About Me

In my early twenties I hitched a U-Haul trailer to my ’74 Chevy Impala and drove off to seminary because I wanted to save the world. Since then I’ve come to realize I can’t even save myself. During my first month at school the Persian Gulf War began. The other seminarians and I sat in the student center watching CNN as smart bombs chewed through Iraqi buildings like a hungry dog tears through a piece of meat. I decided I would become a US Navy chaplain.

I think of the soldiers who went off to World War I full of nationalistic zeal only to have it choked out of them in gas-filled trenches in France. My German grandfather fought for the Kaiser as a foot soldier in that war. My uncle, his son, was a Nazi submariner, who survived World War II physically, but came home at the end of the war with deep emotional scars. Those who go out rejoicing often come home weeping. I learned this lesson firsthand. Iraq was my war.

According to the ancient Greek playwright Aeschylus, “wisdom comes through suffering.” I’ve not suffered as much as some but I know what it is to feel pain. Combat isn’t the only trauma I’ve experienced or even the worst. The greatest pain is watching someone you care about suffer terribly and knowing there’s not a damn thing you can do about it.

“The image of compassion: a mother running along the bank of a rapid river, keeping up with her drowning child, running along the bank because she had no arms” (Lindsay Hill, Sea of Hooks, citing Patrul Rinpoche).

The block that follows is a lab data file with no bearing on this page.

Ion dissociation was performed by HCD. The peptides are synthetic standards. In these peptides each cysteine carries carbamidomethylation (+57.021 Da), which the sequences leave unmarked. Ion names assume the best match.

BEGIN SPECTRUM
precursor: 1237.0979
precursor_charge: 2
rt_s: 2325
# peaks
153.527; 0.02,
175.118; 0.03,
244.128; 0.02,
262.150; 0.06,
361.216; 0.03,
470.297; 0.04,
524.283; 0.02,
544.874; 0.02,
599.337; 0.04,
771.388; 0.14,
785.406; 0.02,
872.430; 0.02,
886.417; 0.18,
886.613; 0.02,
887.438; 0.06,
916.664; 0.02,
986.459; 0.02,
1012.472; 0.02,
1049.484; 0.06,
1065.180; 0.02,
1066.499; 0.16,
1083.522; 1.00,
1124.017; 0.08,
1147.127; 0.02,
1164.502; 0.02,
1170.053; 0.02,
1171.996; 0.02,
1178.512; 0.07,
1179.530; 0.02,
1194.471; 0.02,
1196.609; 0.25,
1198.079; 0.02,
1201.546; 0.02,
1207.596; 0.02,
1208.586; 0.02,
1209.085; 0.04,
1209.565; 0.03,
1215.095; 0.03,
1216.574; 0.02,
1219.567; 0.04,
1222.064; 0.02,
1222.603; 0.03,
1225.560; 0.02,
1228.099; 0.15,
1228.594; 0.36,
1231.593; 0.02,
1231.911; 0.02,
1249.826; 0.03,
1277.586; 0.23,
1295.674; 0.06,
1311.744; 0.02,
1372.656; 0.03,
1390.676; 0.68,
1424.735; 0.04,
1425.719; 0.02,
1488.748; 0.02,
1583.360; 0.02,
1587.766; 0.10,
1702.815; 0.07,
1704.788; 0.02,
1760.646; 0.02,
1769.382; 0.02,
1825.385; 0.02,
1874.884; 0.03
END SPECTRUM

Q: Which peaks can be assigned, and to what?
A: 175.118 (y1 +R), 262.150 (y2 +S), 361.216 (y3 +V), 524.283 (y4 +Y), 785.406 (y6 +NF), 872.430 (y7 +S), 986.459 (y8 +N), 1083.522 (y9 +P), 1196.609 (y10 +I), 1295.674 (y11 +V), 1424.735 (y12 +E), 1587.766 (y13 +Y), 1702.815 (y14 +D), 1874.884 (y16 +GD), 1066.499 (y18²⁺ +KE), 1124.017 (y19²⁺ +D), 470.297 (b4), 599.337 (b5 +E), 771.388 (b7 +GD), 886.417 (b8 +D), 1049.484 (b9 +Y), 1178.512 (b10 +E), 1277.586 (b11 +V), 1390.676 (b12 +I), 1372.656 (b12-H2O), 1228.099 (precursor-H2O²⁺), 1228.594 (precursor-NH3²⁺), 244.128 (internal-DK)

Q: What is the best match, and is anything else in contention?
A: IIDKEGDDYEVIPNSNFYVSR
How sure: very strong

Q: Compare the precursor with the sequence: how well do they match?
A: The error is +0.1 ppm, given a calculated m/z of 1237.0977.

What do you do when you desperately want to help but you’re powerless?

You must learn to say to yourself that you have no arms; that there is nothing in the world you can fix.

About Salty Bread

Salty Bread is a blog for people like me who don’t feel at home in this world. The title comes from Dante Alighieri’s masterpiece, The Divine Comedy. Florentines like Dante were used to eating bread made without salt. Living in exile meant, among other things, eating foreign-tasting, salty bread. “You shall leave everything you love most. . . . You are to know the bitter taste of others’ bread, how salty it is, and know how hard a path it is for one who goes ascending and descending others’ stairs” (Paradiso, XVII, 55-60).

Pictured above is Rodin’s iconic The Thinker statue in Paris. Originally called The Poet, it was intended to be Dante in front of the gates of hell.